(July 11, 1867- Dec. 20, 1931). Born Eugenie Clementine Kountze in Omaha, Nebraska to Herman and Elizabeth Davis Kountze, Eugenie Kountze briefly moved to Indianapolis as a teenager to live with her grandparents and attend the Kappes School. After graduating from Kappes School, she attended Vassar College, where she earned her A.B. in 1888. 

Kountze returned to Indianapolis after graduation, where she met newspaperman and author Meredith Nicholson. The two married on June 16, 1896, a union that produced four children: Elizabeth, Eugenie, Meredith, and Lionel. After a brief time living in Denver, Colorado, the couple settled in Indianapolis in 1901, the current location of Indiana Humanities.  

Though deeply involved in politics while at Vassar, writing analyses, reviews, and opinion pieces for the college newspaper, the Vassar Miscellany, Eugenie Kountze Nicholson became increasingly involved in the women’s suffrage movement in the 1910s. She served as vice president of the Woman’s Franchise League of Indiana from 1912 to 1915—a period that coincided with the revitalization of the suffrage movement in Indiana under the leadership of suffragists like Grace Julian Clarke. In 1911, Eugenie and Meredith Nicholson each testified before the state legislature on behalf of a women’s suffrage bill up for ratification. In his testimony, Meredith Nicholson questioned “why woman [sic] should be educated up to the point where she asks questions and then is told that she was educated merely out of compliment to the public schools and that the men, in their superior wisdom, shall take care of things.” In an Indianapolis Star article from the same time, Eugenie Kountze Nicholson wrote,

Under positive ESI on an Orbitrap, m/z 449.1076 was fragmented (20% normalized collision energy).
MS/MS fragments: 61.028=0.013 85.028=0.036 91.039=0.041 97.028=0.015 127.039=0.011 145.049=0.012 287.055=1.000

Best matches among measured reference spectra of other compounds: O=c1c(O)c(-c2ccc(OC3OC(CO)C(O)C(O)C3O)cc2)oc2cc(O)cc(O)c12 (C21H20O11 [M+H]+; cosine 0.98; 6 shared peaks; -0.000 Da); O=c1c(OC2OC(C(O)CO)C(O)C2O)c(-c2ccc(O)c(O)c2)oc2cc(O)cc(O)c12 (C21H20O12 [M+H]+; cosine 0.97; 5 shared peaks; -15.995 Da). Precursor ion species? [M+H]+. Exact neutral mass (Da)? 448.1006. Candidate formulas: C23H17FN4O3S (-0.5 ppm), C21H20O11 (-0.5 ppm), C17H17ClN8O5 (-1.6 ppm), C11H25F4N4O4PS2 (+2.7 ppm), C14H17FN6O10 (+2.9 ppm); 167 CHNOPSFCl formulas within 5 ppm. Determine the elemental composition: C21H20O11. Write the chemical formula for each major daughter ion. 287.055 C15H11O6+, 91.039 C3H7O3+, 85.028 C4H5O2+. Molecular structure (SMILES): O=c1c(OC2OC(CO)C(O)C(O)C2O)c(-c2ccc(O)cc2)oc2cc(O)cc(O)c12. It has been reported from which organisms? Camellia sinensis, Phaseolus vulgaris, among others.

“Women are citizens and they should be granted a citizen’s privileges. They should not be compelled to fight for suffrage. It is their simple right and should be extended without question since a woman is as much a citizen as a man.” 

In addition to her political involvement, Eugenie Kountze Nicholson enjoyed social and philanthropic endeavors. She belonged to various civic groups, such as the Indianapolis Woman’s Club, the Contemporary Club, the Progressive Club, the Indianapolis Public Health Association, and the Art Association of Indianapolis. When the United States entered World War I in 1917, Eugenie Kountze Nicholson shifted her focus from politics to war work. She headed the Red Cross’s Surgical Dressing Division from March to July 1917. Additionally, she led the canteen service at Indianapolis’s Union Station between March 1918 and the summer of 1919. 

Eugenie Kountze Nicholson retired from her political, social, and civic work due to her ill health, a result of her fervent war work. She is buried in Crown Hill Cemetery with her husband, Meredith Nicholson.

Revised March 2024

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